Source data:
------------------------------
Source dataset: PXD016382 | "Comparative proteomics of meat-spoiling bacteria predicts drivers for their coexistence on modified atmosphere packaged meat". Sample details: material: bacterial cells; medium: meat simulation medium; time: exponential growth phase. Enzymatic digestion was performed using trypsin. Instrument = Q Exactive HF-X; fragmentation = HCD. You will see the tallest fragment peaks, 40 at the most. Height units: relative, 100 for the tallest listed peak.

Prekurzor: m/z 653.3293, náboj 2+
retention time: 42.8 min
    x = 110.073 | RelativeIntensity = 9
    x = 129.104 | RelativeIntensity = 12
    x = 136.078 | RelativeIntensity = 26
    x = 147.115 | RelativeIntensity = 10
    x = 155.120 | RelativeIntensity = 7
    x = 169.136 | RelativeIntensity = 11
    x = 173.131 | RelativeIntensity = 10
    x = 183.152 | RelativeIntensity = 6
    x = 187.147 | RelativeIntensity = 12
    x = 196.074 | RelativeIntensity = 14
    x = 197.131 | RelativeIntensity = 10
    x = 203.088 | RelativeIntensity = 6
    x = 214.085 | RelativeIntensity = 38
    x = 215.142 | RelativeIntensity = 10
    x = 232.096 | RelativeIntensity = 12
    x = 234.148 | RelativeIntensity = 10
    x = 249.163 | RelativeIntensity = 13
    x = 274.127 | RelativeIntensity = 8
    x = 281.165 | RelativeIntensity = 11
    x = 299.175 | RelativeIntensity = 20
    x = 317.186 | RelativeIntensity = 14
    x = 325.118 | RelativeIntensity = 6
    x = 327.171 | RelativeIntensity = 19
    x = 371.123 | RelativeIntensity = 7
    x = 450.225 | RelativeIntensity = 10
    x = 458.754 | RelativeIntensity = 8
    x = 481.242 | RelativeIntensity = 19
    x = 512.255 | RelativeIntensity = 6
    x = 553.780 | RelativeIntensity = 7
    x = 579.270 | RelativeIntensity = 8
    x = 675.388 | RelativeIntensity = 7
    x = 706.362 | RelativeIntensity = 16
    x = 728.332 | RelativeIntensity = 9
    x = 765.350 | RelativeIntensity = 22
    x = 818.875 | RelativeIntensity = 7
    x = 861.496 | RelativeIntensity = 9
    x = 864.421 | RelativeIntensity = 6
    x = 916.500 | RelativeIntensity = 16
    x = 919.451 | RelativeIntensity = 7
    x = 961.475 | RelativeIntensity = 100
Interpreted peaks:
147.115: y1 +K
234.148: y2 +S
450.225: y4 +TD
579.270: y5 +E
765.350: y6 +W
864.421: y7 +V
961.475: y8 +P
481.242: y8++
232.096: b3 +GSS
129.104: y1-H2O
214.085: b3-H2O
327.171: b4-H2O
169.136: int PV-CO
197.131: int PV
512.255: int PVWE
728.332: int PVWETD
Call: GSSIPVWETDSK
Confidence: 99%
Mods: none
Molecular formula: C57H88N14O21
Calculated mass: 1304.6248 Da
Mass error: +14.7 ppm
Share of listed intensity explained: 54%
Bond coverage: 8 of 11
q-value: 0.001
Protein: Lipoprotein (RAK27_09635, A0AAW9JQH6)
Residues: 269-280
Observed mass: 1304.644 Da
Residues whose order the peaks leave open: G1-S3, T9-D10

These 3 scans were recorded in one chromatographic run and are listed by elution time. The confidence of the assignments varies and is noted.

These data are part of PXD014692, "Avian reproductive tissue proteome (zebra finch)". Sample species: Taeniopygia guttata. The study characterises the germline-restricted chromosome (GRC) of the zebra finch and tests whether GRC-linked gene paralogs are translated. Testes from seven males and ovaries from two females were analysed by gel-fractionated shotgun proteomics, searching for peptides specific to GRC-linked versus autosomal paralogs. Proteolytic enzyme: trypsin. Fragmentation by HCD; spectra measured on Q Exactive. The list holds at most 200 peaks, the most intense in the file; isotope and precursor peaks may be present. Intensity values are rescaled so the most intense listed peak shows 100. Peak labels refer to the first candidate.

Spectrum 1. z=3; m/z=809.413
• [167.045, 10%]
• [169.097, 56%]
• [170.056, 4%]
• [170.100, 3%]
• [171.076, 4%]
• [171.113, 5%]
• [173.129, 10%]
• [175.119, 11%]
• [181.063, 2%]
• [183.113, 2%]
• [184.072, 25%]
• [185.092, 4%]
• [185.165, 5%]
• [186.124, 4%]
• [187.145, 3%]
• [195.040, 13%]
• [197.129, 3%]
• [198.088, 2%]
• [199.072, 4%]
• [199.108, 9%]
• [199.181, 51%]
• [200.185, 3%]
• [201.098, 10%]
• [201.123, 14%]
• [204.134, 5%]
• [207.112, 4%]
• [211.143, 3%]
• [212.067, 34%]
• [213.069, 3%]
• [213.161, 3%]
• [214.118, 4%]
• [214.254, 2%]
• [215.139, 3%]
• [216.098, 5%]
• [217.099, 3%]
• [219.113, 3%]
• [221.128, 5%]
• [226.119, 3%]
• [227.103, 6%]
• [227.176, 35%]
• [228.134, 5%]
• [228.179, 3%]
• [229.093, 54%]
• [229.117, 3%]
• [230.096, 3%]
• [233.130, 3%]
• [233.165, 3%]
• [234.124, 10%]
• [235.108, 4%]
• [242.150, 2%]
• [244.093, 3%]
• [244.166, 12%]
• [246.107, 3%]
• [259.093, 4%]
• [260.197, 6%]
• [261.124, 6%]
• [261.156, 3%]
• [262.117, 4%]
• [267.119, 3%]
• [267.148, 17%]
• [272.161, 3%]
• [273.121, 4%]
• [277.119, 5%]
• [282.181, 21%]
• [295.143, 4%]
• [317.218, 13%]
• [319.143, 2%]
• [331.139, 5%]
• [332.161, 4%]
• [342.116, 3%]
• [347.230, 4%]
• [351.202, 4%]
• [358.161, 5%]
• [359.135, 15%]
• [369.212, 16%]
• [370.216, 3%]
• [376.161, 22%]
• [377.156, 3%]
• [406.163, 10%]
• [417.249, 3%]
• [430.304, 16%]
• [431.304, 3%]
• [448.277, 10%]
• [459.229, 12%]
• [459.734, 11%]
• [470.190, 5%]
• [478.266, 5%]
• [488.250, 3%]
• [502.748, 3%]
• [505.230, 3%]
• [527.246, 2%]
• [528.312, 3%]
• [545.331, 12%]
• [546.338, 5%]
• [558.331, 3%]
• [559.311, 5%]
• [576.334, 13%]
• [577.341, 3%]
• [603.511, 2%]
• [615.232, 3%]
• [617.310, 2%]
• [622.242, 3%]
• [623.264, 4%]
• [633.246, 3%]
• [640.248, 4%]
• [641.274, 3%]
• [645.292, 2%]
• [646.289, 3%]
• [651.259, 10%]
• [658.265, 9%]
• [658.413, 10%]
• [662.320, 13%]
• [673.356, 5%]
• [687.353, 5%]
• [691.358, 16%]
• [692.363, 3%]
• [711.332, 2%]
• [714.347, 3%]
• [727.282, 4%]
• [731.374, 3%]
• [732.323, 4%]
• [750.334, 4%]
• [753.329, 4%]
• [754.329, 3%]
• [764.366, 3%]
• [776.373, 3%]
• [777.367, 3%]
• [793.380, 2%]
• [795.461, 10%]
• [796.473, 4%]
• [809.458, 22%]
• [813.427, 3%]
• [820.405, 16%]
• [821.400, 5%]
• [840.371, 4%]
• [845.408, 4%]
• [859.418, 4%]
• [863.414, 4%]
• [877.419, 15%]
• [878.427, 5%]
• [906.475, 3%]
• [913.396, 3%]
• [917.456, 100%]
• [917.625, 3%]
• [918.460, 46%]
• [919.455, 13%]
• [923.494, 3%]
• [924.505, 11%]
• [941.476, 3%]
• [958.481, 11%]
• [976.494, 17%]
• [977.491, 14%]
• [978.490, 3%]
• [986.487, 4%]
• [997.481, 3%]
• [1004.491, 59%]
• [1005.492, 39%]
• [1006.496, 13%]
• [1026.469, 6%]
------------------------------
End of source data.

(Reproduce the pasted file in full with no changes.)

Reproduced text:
Source dataset: PXD016382 | "Comparative proteomics of meat-spoiling bacteria predicts drivers for their coexistence on modified atmosphere packaged meat". Sample details: material: bacterial cells; medium: meat simulation medium; time: exponential growth phase. Enzymatic digestion was performed using trypsin. Instrument = Q Exactive HF-X; fragmentation = HCD. You will see the tallest fragment peaks, 40 at the most. Height units: relative, 100 for the tallest listed peak.

Prekurzor: m/z 653.3293, náboj 2+
retention time: 42.8 min
    x = 110.073 | RelativeIntensity = 9
    x = 129.104 | RelativeIntensity = 12
    x = 136.078 | RelativeIntensity = 26
    x = 147.115 | RelativeIntensity = 10
    x = 155.120 | RelativeIntensity = 7
    x = 169.136 | RelativeIntensity = 11
    x = 173.131 | RelativeIntensity = 10
    x = 183.152 | RelativeIntensity = 6
    x = 187.147 | RelativeIntensity = 12
    x = 196.074 | RelativeIntensity = 14
    x = 197.131 | RelativeIntensity = 10
    x = 203.088 | RelativeIntensity = 6
    x = 214.085 | RelativeIntensity = 38
    x = 215.142 | RelativeIntensity = 10
    x = 232.096 | RelativeIntensity = 12
    x = 234.148 | RelativeIntensity = 10
    x = 249.163 | RelativeIntensity = 13
    x = 274.127 | RelativeIntensity = 8
    x = 281.165 | RelativeIntensity = 11
    x = 299.175 | RelativeIntensity = 20
    x = 317.186 | RelativeIntensity = 14
    x = 325.118 | RelativeIntensity = 6
    x = 327.171 | RelativeIntensity = 19
    x = 371.123 | RelativeIntensity = 7
    x = 450.225 | RelativeIntensity = 10
    x = 458.754 | RelativeIntensity = 8
    x = 481.242 | RelativeIntensity = 19
    x = 512.255 | RelativeIntensity = 6
    x = 553.780 | RelativeIntensity = 7
    x = 579.270 | RelativeIntensity = 8
    x = 675.388 | RelativeIntensity = 7
    x = 706.362 | RelativeIntensity = 16
    x = 728.332 | RelativeIntensity = 9
    x = 765.350 | RelativeIntensity = 22
    x = 818.875 | RelativeIntensity = 7
    x = 861.496 | RelativeIntensity = 9
    x = 864.421 | RelativeIntensity = 6
    x = 916.500 | RelativeIntensity = 16
    x = 919.451 | RelativeIntensity = 7
    x = 961.475 | RelativeIntensity = 100
Interpreted peaks:
147.115: y1 +K
234.148: y2 +S
450.225: y4 +TD
579.270: y5 +E
765.350: y6 +W
864.421: y7 +V
961.475: y8 +P
481.242: y8++
232.096: b3 +GSS
129.104: y1-H2O
214.085: b3-H2O
327.171: b4-H2O
169.136: int PV-CO
197.131: int PV
512.255: int PVWE
728.332: int PVWETD
Call: GSSIPVWETDSK
Confidence: 99%
Mods: none
Molecular formula: C57H88N14O21
Calculated mass: 1304.6248 Da
Mass error: +14.7 ppm
Share of listed intensity explained: 54%
Bond coverage: 8 of 11
q-value: 0.001
Protein: Lipoprotein (RAK27_09635, A0AAW9JQH6)
Residues: 269-280
Observed mass: 1304.644 Da
Residues whose order the peaks leave open: G1-S3, T9-D10

These 3 scans were recorded in one chromatographic run and are listed by elution time. The confidence of the assignments varies and is noted.

These data are part of PXD014692, "Avian reproductive tissue proteome (zebra finch)". Sample species: Taeniopygia guttata. The study characterises the germline-restricted chromosome (GRC) of the zebra finch and tests whether GRC-linked gene paralogs are translated. Testes from seven males and ovaries from two females were analysed by gel-fractionated shotgun proteomics, searching for peptides specific to GRC-linked versus autosomal paralogs. Proteolytic enzyme: trypsin. Fragmentation by HCD; spectra measured on Q Exactive. The list holds at most 200 peaks, the most intense in the file; isotope and precursor peaks may be present. Intensity values are rescaled so the most intense listed peak shows 100. Peak labels refer to the first candidate.

Spectrum 1. z=3; m/z=809.413
• [167.045, 10%]
• [169.097, 56%]
• [170.056, 4%]
• [170.100, 3%]
• [171.076, 4%]
• [171.113, 5%]
• [173.129, 10%]
• [175.119, 11%]
• [181.063, 2%]
• [183.113, 2%]
• [184.072, 25%]
• [185.092, 4%]
• [185.165, 5%]
• [186.124, 4%]
• [187.145, 3%]
• [195.040, 13%]
• [197.129, 3%]
• [198.088, 2%]
• [199.072, 4%]
• [199.108, 9%]
• [199.181, 51%]
• [200.185, 3%]
• [201.098, 10%]
• [201.123, 14%]
• [204.134, 5%]
• [207.112, 4%]
• [211.143, 3%]
• [212.067, 34%]
• [213.069, 3%]
• [213.161, 3%]
• [214.118, 4%]
• [214.254, 2%]
• [215.139, 3%]
• [216.098, 5%]
• [217.099, 3%]
• [219.113, 3%]
• [221.128, 5%]
• [226.119, 3%]
• [227.103, 6%]
• [227.176, 35%]
• [228.134, 5%]
• [228.179, 3%]
• [229.093, 54%]
• [229.117, 3%]
• [230.096, 3%]
• [233.130, 3%]
• [233.165, 3%]
• [234.124, 10%]
• [235.108, 4%]
• [242.150, 2%]
• [244.093, 3%]
• [244.166, 12%]
• [246.107, 3%]
• [259.093, 4%]
• [260.197, 6%]
• [261.124, 6%]
• [261.156, 3%]
• [262.117, 4%]
• [267.119, 3%]
• [267.148, 17%]
• [272.161, 3%]
• [273.121, 4%]
• [277.119, 5%]
• [282.181, 21%]
• [295.143, 4%]
• [317.218, 13%]
• [319.143, 2%]
• [331.139, 5%]
• [332.161, 4%]
• [342.116, 3%]
• [347.230, 4%]
• [351.202, 4%]
• [358.161, 5%]
• [359.135, 15%]
• [369.212, 16%]
• [370.216, 3%]
• [376.161, 22%]
• [377.156, 3%]
• [406.163, 10%]
• [417.249, 3%]
• [430.304, 16%]
• [431.304, 3%]
• [448.277, 10%]
• [459.229, 12%]
• [459.734, 11%]
• [470.190, 5%]
• [478.266, 5%]
• [488.250, 3%]
• [502.748, 3%]
• [505.230, 3%]
• [527.246, 2%]
• [528.312, 3%]
• [545.331, 12%]
• [546.338, 5%]
• [558.331, 3%]
• [559.311, 5%]
• [576.334, 13%]
• [577.341, 3%]
• [603.511, 2%]
• [615.232, 3%]
• [617.310, 2%]
• [622.242, 3%]
• [623.264, 4%]
• [633.246, 3%]
• [640.248, 4%]
• [641.274, 3%]
• [645.292, 2%]
• [646.289, 3%]
• [651.259, 10%]
• [658.265, 9%]
• [658.413, 10%]
• [662.320, 13%]
• [673.356, 5%]
• [687.353, 5%]
• [691.358, 16%]
• [692.363, 3%]
• [711.332, 2%]
• [714.347, 3%]
• [727.282, 4%]
• [731.374, 3%]
• [732.323, 4%]
• [750.334, 4%]
• [753.329, 4%]
• [754.329, 3%]
• [764.366, 3%]
• [776.373, 3%]
• [777.367, 3%]
• [793.380, 2%]
• [795.461, 10%]
• [796.473, 4%]
• [809.458, 22%]
• [813.427, 3%]
• [820.405, 16%]
• [821.400, 5%]
• [840.371, 4%]
• [845.408, 4%]
• [859.418, 4%]
• [863.414, 4%]
• [877.419, 15%]
• [878.427, 5%]
• [906.475, 3%]
• [913.396, 3%]
• [917.456, 100%]
• [917.625, 3%]
• [918.460, 46%]
• [919.455, 13%]
• [923.494, 3%]
• [924.505, 11%]
• [941.476, 3%]
• [958.481, 11%]
• [976.494, 17%]
• [977.491, 14%]
• [978.490, 3%]
• [986.487, 4%]
• [997.481, 3%]
• [1004.491, 59%]
• [1005.492, 39%]
• [1006.496, 13%]
• [1026.469, 6%]